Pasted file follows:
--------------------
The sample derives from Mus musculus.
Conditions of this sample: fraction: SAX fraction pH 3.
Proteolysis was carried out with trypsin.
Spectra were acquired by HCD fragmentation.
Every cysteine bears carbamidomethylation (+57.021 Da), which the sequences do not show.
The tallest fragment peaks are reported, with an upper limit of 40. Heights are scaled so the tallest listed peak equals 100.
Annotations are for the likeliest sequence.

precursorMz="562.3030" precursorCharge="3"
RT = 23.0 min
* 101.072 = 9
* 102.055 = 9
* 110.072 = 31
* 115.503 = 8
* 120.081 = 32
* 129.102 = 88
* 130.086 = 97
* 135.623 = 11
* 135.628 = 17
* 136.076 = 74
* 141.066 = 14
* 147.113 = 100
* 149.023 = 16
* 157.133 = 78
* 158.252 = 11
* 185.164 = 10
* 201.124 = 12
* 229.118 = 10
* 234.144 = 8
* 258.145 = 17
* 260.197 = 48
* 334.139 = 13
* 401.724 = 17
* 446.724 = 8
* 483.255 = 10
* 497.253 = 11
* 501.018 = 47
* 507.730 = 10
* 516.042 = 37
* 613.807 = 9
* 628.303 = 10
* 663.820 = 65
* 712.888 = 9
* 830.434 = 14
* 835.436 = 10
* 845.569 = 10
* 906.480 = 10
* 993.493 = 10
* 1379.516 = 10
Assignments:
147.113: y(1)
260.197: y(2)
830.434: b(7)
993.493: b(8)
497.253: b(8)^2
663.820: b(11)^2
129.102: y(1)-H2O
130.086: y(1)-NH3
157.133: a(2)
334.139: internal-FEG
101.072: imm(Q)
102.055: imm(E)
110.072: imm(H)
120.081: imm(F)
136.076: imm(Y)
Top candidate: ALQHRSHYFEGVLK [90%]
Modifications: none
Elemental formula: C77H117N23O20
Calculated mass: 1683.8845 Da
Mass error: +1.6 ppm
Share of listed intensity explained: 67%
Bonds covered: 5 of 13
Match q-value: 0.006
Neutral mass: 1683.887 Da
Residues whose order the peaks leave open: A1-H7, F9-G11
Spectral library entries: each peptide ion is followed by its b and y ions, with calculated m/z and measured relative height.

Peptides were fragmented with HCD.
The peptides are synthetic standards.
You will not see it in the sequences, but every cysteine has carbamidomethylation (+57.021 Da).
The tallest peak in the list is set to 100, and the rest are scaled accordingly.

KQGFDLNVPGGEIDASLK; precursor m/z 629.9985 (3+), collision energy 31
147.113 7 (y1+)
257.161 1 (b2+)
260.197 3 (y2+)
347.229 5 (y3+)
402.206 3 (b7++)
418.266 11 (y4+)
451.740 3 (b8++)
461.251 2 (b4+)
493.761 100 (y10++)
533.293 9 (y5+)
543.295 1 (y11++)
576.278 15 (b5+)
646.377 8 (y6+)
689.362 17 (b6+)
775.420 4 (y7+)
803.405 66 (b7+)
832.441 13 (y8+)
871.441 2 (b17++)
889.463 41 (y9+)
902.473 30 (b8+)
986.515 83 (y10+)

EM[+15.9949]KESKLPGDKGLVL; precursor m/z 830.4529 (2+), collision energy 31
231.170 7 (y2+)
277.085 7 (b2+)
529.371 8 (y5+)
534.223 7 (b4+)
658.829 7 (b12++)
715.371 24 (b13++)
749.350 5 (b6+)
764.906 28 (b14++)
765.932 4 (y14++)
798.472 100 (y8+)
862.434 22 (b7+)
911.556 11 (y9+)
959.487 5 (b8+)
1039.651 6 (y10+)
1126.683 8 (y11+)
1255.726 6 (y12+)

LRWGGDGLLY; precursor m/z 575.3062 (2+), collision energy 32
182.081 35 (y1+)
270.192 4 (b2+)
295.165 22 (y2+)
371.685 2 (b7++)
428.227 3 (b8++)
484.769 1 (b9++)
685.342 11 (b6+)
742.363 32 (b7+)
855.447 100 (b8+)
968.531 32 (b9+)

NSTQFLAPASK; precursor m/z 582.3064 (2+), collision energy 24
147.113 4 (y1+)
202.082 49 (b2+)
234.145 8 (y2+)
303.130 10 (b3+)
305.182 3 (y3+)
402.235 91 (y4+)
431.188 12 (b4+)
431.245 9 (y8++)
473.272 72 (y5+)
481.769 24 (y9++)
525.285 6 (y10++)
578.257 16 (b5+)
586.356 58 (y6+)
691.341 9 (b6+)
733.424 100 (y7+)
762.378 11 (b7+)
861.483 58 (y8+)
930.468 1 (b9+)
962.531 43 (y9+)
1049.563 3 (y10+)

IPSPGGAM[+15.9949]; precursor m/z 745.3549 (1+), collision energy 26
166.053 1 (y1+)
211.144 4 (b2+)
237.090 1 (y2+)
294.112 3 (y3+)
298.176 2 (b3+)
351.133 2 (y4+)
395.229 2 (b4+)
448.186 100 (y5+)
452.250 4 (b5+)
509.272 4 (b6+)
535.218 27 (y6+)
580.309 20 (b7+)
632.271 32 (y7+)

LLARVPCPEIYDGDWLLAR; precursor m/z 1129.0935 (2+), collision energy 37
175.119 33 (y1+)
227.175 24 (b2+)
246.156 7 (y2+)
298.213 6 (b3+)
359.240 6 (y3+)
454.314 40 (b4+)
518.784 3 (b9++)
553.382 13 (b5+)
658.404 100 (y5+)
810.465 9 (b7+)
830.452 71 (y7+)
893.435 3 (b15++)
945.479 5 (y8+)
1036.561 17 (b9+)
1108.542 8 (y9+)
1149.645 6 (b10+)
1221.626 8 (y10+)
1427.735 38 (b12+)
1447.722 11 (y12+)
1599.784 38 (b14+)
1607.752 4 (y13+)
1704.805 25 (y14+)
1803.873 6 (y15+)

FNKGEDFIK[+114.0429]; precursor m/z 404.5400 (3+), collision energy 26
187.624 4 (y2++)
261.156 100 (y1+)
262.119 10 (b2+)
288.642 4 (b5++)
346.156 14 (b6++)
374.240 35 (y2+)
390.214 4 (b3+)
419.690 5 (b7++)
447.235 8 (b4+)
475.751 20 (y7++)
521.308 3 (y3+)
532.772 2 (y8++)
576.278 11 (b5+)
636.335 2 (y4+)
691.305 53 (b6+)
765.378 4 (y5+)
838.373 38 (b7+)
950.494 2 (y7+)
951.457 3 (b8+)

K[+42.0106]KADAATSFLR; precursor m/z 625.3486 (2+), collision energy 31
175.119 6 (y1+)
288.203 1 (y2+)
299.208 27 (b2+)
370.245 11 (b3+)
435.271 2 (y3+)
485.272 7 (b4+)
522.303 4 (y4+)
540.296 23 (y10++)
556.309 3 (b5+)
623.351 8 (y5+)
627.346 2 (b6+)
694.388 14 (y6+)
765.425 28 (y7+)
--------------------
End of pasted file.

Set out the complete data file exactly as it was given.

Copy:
The sample derives from Mus musculus.
Conditions of this sample: fraction: SAX fraction pH 3.
Proteolysis was carried out with trypsin.
Spectra were acquired by HCD fragmentation.
Every cysteine bears carbamidomethylation (+57.021 Da), which the sequences do not show.
The tallest fragment peaks are reported, with an upper limit of 40. Heights are scaled so the tallest listed peak equals 100.
Annotations are for the likeliest sequence.

precursorMz="562.3030" precursorCharge="3"
RT = 23.0 min
* 101.072 = 9
* 102.055 = 9
* 110.072 = 31
* 115.503 = 8
* 120.081 = 32
* 129.102 = 88
* 130.086 = 97
* 135.623 = 11
* 135.628 = 17
* 136.076 = 74
* 141.066 = 14
* 147.113 = 100
* 149.023 = 16
* 157.133 = 78
* 158.252 = 11
* 185.164 = 10
* 201.124 = 12
* 229.118 = 10
* 234.144 = 8
* 258.145 = 17
* 260.197 = 48
* 334.139 = 13
* 401.724 = 17
* 446.724 = 8
* 483.255 = 10
* 497.253 = 11
* 501.018 = 47
* 507.730 = 10
* 516.042 = 37
* 613.807 = 9
* 628.303 = 10
* 663.820 = 65
* 712.888 = 9
* 830.434 = 14
* 835.436 = 10
* 845.569 = 10
* 906.480 = 10
* 993.493 = 10
* 1379.516 = 10
Assignments:
147.113: y(1)
260.197: y(2)
830.434: b(7)
993.493: b(8)
497.253: b(8)^2
663.820: b(11)^2
129.102: y(1)-H2O
130.086: y(1)-NH3
157.133: a(2)
334.139: internal-FEG
101.072: imm(Q)
102.055: imm(E)
110.072: imm(H)
120.081: imm(F)
136.076: imm(Y)
Top candidate: ALQHRSHYFEGVLK [90%]
Modifications: none
Elemental formula: C77H117N23O20
Calculated mass: 1683.8845 Da
Mass error: +1.6 ppm
Share of listed intensity explained: 67%
Bonds covered: 5 of 13
Match q-value: 0.006
Neutral mass: 1683.887 Da
Residues whose order the peaks leave open: A1-H7, F9-G11
Spectral library entries: each peptide ion is followed by its b and y ions, with calculated m/z and measured relative height.

Peptides were fragmented with HCD.
The peptides are synthetic standards.
You will not see it in the sequences, but every cysteine has carbamidomethylation (+57.021 Da).
The tallest peak in the list is set to 100, and the rest are scaled accordingly.

KQGFDLNVPGGEIDASLK; precursor m/z 629.9985 (3+), collision energy 31
147.113 7 (y1+)
257.161 1 (b2+)
260.197 3 (y2+)
347.229 5 (y3+)
402.206 3 (b7++)
418.266 11 (y4+)
451.740 3 (b8++)
461.251 2 (b4+)
493.761 100 (y10++)
533.293 9 (y5+)
543.295 1 (y11++)
576.278 15 (b5+)
646.377 8 (y6+)
689.362 17 (b6+)
775.420 4 (y7+)
803.405 66 (b7+)
832.441 13 (y8+)
871.441 2 (b17++)
889.463 41 (y9+)
902.473 30 (b8+)
986.515 83 (y10+)

EM[+15.9949]KESKLPGDKGLVL; precursor m/z 830.4529 (2+), collision energy 31
231.170 7 (y2+)
277.085 7 (b2+)
529.371 8 (y5+)
534.223 7 (b4+)
658.829 7 (b12++)
715.371 24 (b13++)
749.350 5 (b6+)
764.906 28 (b14++)
765.932 4 (y14++)
798.472 100 (y8+)
862.434 22 (b7+)
911.556 11 (y9+)
959.487 5 (b8+)
1039.651 6 (y10+)
1126.683 8 (y11+)
1255.726 6 (y12+)

LRWGGDGLLY; precursor m/z 575.3062 (2+), collision energy 32
182.081 35 (y1+)
270.192 4 (b2+)
295.165 22 (y2+)
371.685 2 (b7++)
428.227 3 (b8++)
484.769 1 (b9++)
685.342 11 (b6+)
742.363 32 (b7+)
855.447 100 (b8+)
968.531 32 (b9+)

NSTQFLAPASK; precursor m/z 582.3064 (2+), collision energy 24
147.113 4 (y1+)
202.082 49 (b2+)
234.145 8 (y2+)
303.130 10 (b3+)
305.182 3 (y3+)
402.235 91 (y4+)
431.188 12 (b4+)
431.245 9 (y8++)
473.272 72 (y5+)
481.769 24 (y9++)
525.285 6 (y10++)
578.257 16 (b5+)
586.356 58 (y6+)
691.341 9 (b6+)
733.424 100 (y7+)
762.378 11 (b7+)
861.483 58 (y8+)
930.468 1 (b9+)
962.531 43 (y9+)
1049.563 3 (y10+)

IPSPGGAM[+15.9949]; precursor m/z 745.3549 (1+), collision energy 26
166.053 1 (y1+)
211.144 4 (b2+)
237.090 1 (y2+)
294.112 3 (y3+)
298.176 2 (b3+)
351.133 2 (y4+)
395.229 2 (b4+)
448.186 100 (y5+)
452.250 4 (b5+)
509.272 4 (b6+)
535.218 27 (y6+)
580.309 20 (b7+)
632.271 32 (y7+)

LLARVPCPEIYDGDWLLAR; precursor m/z 1129.0935 (2+), collision energy 37
175.119 33 (y1+)
227.175 24 (b2+)
246.156 7 (y2+)
298.213 6 (b3+)
359.240 6 (y3+)
454.314 40 (b4+)
518.784 3 (b9++)
553.382 13 (b5+)
658.404 100 (y5+)
810.465 9 (b7+)
830.452 71 (y7+)
893.435 3 (b15++)
945.479 5 (y8+)
1036.561 17 (b9+)
1108.542 8 (y9+)
1149.645 6 (b10+)
1221.626 8 (y10+)
1427.735 38 (b12+)
1447.722 11 (y12+)
1599.784 38 (b14+)
1607.752 4 (y13+)
1704.805 25 (y14+)
1803.873 6 (y15+)

FNKGEDFIK[+114.0429]; precursor m/z 404.5400 (3+), collision energy 26
187.624 4 (y2++)
261.156 100 (y1+)
262.119 10 (b2+)
288.642 4 (b5++)
346.156 14 (b6++)
374.240 35 (y2+)
390.214 4 (b3+)
419.690 5 (b7++)
447.235 8 (b4+)
475.751 20 (y7++)
521.308 3 (y3+)
532.772 2 (y8++)
576.278 11 (b5+)
636.335 2 (y4+)
691.305 53 (b6+)
765.378 4 (y5+)
838.373 38 (b7+)
950.494 2 (y7+)
951.457 3 (b8+)

K[+42.0106]KADAATSFLR; precursor m/z 625.3486 (2+), collision energy 31
175.119 6 (y1+)
288.203 1 (y2+)
299.208 27 (b2+)
370.245 11 (b3+)
435.271 2 (y3+)
485.272 7 (b4+)
522.303 4 (y4+)
540.296 23 (y10++)
556.309 3 (b5+)
623.351 8 (y5+)
627.346 2 (b6+)
694.388 14 (y6+)
765.425 28 (y7+)